punishment is a sign that we recognize our part in putting disorder in the
Plato also held that if we commit a crime against someone, that act can
only be forgiven by the one against whom the crime or sin was committed. What
Christianity adds to this principle is that every sin is also an offense
against God. This is why we cannot restore the order by ourselves.
Christianity combines both of these points. The sacrifice of Christ
atones for the offense against God, and the public acknowledgement restores the
validity of the law we voluntarily broke. Moreover, our sins can be forgiven by
God, we can suffer the punishment, but the one against whom we sinned may still
not forgive us. This refusal, however, is not our problem. The willingness to
forgive is also included in revelation as one of our own responsibilities.
The limits of the divine mercy then are what God can forgive. He cannot
forgive what is not asked or acknowledged. If he "imposed" forgiveness on us,
we would cease to be free. This would negate the whole drama of our freedom and
its consequences. God can respond to evil with good, as can we. Divine mercy
broadens the scope of God's relation to us. But that broadening included the
redemption on the Cross. God responded to the initial human disorder by driving
Adam and Eve out of Paradise. They lost the way to God that was offered to
them. But they were promised and finally give a second way, one that still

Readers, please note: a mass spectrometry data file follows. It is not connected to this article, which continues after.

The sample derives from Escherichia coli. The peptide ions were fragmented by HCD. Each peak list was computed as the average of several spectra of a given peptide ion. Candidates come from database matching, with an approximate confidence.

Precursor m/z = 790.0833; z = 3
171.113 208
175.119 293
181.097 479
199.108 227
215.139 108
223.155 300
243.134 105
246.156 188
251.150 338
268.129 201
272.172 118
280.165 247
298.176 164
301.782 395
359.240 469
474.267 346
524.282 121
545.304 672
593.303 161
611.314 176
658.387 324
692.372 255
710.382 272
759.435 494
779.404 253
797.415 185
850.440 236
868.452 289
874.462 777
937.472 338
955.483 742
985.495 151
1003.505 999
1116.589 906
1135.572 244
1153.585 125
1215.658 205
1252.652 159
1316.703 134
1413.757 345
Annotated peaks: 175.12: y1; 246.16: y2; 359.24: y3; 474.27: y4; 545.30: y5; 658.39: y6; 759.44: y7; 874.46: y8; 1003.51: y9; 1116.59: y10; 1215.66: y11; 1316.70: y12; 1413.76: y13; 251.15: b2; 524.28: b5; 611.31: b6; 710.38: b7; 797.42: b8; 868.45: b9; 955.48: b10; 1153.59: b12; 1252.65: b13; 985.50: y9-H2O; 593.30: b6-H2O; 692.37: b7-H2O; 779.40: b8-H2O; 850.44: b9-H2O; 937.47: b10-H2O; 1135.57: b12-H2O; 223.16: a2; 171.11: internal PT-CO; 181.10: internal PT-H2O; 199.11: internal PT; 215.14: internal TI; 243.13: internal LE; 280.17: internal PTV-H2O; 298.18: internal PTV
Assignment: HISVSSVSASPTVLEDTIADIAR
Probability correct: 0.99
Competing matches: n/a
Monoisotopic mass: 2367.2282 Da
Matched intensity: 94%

respected their freedom and let the consequences of their acts remain in
The limits of the divine mercy, then, are established by what even God
cannot do. He cannot make us free and then make us un-free. What he can do is make us free and, when we
abuse our freedom, offer us a way to restore the law or love we have violated.
But even here, it is up to us. God can give us an example of what our sins
cost. But he cannot make us see it or admit our part in it.
Would it have been better then for God not to have created us? By no
means. God indeed risked something in creating free beings. He risked that some
would reject his love. But he paid this price. We are redeemed in a fallen
world in which justice remains alongside mercy. God preferred something rather
than nothing. This is the reason we exist with the offering to us of eternal
life, if we respond to his invitation. Such is the drama of the world we live
in. We are the risk of God. Those who refuse the gift of grace, however many
there be, are left with their choice. God cannot take that away from them. This
is the limit of the divine mercy.
 John Paul II, Memory and Identity (New York: Rizzoli, 2005), 38.
 Ibid. , 14.
 Ibid., 55.
James V. Schall, S.J., is Professor of Political Philosophy at Georgetown
He is the author of numerous books on social issues, spirituality, culture,
and literature including Another
Sort of Learning, Idylls and Rambles, A Student's Guide to Liberal Learning,
The Life of the Mind (ISI, 2006),
The Sum Total of Human
Happiness (St. Augustine's Press, 2007), The Regensburg Lecture (St. Augustine's Press, 2007),
and The Mind That Is Catholic: Philosophical and Political Essays (CUA, 2008).
His most recent book from Ignatius Press is
The Order of Things (Ignatius Press, 2007). His new book, The Modern Age,
is available from St. Augustine's Press. Read more of his essays on his
the Insight Scoop Blog and read the latest posts and comments by
IgnatiusInsight.com staff and readers about current events, controversies,
and news in the Church!